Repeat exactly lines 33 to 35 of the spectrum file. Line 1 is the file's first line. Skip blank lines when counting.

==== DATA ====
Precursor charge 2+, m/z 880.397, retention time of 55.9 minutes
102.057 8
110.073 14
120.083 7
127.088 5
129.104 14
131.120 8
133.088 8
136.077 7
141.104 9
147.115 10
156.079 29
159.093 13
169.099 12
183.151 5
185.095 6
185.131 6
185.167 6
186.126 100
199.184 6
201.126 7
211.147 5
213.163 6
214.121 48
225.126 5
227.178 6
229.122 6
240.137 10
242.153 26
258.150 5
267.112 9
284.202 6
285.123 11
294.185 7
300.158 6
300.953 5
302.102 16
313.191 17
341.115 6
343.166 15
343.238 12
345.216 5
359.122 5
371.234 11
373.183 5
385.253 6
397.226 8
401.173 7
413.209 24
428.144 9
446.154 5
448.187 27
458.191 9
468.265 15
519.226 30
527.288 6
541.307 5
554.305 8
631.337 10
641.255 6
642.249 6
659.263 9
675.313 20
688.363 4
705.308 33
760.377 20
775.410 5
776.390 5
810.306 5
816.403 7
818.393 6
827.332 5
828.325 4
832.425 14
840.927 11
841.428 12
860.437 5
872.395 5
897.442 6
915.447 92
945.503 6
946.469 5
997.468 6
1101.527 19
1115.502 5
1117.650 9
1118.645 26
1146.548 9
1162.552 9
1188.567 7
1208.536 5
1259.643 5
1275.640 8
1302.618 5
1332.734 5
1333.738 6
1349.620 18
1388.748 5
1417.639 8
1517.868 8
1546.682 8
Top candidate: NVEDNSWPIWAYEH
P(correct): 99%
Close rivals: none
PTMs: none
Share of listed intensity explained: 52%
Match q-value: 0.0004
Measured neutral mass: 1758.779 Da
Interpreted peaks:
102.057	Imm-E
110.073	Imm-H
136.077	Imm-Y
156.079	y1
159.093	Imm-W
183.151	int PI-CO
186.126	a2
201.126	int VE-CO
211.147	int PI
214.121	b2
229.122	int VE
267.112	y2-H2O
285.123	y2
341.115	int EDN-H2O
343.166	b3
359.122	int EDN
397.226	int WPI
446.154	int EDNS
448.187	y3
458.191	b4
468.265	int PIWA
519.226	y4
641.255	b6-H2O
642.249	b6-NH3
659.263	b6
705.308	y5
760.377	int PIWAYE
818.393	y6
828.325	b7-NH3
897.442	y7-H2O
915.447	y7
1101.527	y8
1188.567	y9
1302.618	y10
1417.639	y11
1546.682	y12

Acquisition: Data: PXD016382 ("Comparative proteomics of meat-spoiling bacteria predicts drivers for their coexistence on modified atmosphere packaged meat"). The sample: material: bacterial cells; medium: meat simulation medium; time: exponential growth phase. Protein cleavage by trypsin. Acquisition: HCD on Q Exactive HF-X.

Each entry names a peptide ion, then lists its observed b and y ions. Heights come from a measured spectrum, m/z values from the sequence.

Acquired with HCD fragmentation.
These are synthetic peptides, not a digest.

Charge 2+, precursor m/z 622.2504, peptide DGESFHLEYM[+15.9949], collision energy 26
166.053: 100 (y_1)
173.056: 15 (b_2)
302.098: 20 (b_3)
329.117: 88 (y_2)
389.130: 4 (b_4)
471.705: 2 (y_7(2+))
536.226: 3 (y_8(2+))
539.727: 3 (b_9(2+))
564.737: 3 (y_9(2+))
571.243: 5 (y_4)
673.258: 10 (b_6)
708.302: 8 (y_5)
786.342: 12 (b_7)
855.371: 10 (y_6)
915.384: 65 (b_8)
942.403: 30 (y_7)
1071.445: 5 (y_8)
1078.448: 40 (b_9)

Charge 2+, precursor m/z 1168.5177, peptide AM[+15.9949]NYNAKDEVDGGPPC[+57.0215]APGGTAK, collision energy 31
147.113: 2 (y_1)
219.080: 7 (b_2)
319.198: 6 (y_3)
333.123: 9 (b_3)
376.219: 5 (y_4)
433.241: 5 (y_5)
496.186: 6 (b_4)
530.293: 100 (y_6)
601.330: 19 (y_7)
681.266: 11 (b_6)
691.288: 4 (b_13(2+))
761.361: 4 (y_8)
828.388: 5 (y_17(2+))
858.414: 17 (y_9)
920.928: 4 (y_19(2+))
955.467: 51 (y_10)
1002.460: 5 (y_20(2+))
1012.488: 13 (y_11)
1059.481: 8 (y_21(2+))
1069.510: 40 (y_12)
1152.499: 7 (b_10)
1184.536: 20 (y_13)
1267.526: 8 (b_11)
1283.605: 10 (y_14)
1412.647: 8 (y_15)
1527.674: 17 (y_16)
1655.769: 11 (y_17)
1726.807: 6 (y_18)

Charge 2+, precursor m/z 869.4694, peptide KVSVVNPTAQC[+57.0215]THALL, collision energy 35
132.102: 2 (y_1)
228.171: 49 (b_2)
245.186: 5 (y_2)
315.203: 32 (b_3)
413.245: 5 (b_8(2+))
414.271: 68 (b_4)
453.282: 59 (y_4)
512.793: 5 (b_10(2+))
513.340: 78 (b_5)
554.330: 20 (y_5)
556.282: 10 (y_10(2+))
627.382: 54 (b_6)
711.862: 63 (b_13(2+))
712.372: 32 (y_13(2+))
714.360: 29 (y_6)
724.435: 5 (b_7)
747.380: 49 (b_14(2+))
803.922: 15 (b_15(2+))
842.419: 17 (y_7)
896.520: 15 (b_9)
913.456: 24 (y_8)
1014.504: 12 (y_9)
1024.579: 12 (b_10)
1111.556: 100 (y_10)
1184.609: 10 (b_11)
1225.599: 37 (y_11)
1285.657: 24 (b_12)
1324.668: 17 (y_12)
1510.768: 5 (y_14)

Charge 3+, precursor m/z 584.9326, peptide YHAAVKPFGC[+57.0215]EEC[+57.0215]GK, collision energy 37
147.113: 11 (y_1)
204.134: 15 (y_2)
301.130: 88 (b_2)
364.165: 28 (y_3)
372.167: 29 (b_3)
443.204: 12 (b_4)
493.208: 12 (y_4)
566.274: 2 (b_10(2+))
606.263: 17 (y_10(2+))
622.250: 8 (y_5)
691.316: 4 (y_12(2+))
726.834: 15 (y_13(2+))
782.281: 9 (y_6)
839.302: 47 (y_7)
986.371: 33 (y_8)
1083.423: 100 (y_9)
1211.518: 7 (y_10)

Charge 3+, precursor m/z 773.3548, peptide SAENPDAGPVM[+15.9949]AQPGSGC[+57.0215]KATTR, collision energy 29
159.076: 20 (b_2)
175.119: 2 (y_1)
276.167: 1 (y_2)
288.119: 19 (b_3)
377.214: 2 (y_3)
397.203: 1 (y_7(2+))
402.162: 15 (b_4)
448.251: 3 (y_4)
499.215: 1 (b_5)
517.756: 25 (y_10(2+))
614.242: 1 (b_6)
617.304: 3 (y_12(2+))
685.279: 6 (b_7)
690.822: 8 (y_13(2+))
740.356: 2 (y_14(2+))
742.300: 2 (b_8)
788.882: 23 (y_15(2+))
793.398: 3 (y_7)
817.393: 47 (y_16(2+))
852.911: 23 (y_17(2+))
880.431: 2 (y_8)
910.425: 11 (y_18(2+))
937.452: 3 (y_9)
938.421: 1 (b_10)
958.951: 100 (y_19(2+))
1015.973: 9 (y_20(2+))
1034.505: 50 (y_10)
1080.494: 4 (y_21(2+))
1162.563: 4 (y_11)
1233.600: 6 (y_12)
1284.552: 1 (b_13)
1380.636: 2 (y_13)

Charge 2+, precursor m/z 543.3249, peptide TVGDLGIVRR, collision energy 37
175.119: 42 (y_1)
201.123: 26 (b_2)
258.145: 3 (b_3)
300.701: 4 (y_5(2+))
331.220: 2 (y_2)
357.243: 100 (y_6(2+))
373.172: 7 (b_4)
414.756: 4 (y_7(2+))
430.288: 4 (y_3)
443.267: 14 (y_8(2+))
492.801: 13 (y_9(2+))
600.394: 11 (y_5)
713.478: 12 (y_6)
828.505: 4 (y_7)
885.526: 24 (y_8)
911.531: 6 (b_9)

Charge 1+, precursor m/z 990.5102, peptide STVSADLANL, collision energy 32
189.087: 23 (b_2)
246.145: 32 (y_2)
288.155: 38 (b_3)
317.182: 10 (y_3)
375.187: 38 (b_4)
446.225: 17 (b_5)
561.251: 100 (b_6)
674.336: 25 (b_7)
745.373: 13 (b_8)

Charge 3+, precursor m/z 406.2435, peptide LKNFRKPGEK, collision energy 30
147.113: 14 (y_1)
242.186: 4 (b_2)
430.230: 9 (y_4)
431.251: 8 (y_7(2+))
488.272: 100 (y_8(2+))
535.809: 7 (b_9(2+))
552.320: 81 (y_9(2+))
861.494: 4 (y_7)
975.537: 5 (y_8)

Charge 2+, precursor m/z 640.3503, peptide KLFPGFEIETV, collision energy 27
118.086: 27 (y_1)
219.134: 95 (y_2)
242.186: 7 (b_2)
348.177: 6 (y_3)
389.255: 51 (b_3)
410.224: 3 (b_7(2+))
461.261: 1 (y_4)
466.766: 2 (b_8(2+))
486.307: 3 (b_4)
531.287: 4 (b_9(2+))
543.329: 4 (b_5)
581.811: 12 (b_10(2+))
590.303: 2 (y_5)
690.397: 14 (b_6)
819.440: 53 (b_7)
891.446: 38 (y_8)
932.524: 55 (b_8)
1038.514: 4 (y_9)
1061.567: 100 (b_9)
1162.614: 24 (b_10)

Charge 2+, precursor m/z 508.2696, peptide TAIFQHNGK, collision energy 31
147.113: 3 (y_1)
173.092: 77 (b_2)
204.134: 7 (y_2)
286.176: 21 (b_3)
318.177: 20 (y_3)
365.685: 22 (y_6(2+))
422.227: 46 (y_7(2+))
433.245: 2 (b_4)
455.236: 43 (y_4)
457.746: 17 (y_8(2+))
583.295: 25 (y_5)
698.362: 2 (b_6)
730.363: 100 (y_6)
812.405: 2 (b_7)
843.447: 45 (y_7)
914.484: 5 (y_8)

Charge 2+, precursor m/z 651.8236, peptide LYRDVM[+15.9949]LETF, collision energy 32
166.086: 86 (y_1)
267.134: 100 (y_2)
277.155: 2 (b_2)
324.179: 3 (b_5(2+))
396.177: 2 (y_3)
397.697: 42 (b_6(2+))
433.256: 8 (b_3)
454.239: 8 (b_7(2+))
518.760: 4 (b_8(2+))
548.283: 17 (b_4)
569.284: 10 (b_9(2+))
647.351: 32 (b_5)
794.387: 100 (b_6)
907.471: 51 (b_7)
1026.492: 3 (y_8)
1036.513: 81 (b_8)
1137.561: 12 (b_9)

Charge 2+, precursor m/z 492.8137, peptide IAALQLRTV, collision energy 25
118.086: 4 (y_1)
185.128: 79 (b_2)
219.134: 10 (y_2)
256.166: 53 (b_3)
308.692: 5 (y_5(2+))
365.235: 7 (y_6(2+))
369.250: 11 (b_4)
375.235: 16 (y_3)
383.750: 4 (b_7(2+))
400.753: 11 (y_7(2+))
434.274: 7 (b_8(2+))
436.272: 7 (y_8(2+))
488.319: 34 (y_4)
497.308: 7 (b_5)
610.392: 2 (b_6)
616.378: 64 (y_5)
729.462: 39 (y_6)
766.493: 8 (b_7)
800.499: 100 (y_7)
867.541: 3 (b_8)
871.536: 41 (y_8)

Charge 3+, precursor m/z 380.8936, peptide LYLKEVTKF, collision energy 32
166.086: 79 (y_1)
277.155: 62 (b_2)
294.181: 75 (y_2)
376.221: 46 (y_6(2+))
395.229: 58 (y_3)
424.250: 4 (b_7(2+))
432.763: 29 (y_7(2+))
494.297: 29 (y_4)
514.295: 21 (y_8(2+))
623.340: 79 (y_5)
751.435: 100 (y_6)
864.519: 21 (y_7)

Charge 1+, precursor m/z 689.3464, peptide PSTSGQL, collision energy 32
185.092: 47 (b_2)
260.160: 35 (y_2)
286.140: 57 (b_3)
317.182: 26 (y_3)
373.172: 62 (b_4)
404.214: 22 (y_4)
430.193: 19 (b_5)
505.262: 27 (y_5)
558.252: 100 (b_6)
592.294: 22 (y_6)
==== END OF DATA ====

285.123 11
294.185 7
300.158 6